THIS is my father, Arthur Horner, in the days when he worked as a cartoonist for
The Age. It's an unusually solemn portrait, showing his introspective side. He was
more often smiling, out there. When I look at this picture on my mantelpiece I find
I unconsciously mirror that defensive posture, hugging the arm and the body.
Behind him you can see his most famous creation, Colonel Pewter. Older Age readers
will remember the long-running strip cartoon, and today there are fans of the Colonel
running websites and collecting his exploits on CD, and many of Arthur's drawings
are kept in our state and national library collections. The personal Arthur Horner
fan club is much smaller: family, and a few old friends.
I'd have liked to show you the picture of him with the baby donkey, but I can't find
it. We used to live on five acres in England with donkeys, goats, ducks, peacocks,
hens, guinea fowl, two mad dogs and a cat. My mother was long-suffering. I think
my dad fancied himself as a zookeeper or a country squire, like Colonel Pewter, but
he also felt an affinity with the animals. He taught us how to communicate with the
donkeys by breathing into their nostrils.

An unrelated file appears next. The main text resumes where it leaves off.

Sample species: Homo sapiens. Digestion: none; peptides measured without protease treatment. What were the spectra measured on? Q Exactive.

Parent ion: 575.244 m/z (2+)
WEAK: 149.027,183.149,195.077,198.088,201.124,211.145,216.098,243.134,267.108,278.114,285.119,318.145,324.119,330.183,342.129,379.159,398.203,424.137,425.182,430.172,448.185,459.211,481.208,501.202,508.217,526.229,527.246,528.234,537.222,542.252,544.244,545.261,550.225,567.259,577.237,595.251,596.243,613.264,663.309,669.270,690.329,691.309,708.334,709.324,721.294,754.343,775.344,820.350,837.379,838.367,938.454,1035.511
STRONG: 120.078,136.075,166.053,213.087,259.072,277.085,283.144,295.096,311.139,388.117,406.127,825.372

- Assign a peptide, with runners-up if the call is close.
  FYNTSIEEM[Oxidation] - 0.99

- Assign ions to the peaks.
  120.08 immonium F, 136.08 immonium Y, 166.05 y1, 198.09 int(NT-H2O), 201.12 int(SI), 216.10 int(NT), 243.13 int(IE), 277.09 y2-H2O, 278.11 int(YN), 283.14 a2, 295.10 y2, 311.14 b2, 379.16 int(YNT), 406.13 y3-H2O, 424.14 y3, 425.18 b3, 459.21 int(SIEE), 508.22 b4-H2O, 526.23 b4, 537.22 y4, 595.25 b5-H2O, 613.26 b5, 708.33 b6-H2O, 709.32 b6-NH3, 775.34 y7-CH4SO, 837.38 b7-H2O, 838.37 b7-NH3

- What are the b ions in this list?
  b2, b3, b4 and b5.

He drew as he breathed: even his doodles, covering the notepad by the phone, were
magnificent. He shouted angrily at the politicians on the television as he sketched
them. He hated those who betrayed their socialist principles, but he wasn't a hating
man, he was infinitely gentle, like the donkeys.
He was Australian through and through, but he loved the English and their eccentricities,
perhaps because he was a little bit eccentric himself. My sister disagrees: she thinks
we were brought up in a perfectly normal family, and she's right too. My father was
dreamy, absent-minded, sometimes he called us by the dog's name, but he had a ferocious
work ethic, even if he did leave everything until the last minute.
He wanted us girls to be whatever we wanted to be. Whenever I came home weeping because
of some small drama I'd elevated into a major catastrophe, he'd smile and say, "It's
all good experience." And it was, with him, all of it.
Recently I found some letters he'd written to his brother, back in Australia. I was
at university then and he was clearly very proud of me, but he was a bit wistful
because I hadn't come home for any weekends during term time. I was astounded: why
had it never occurred to me then that he and my mother might miss me?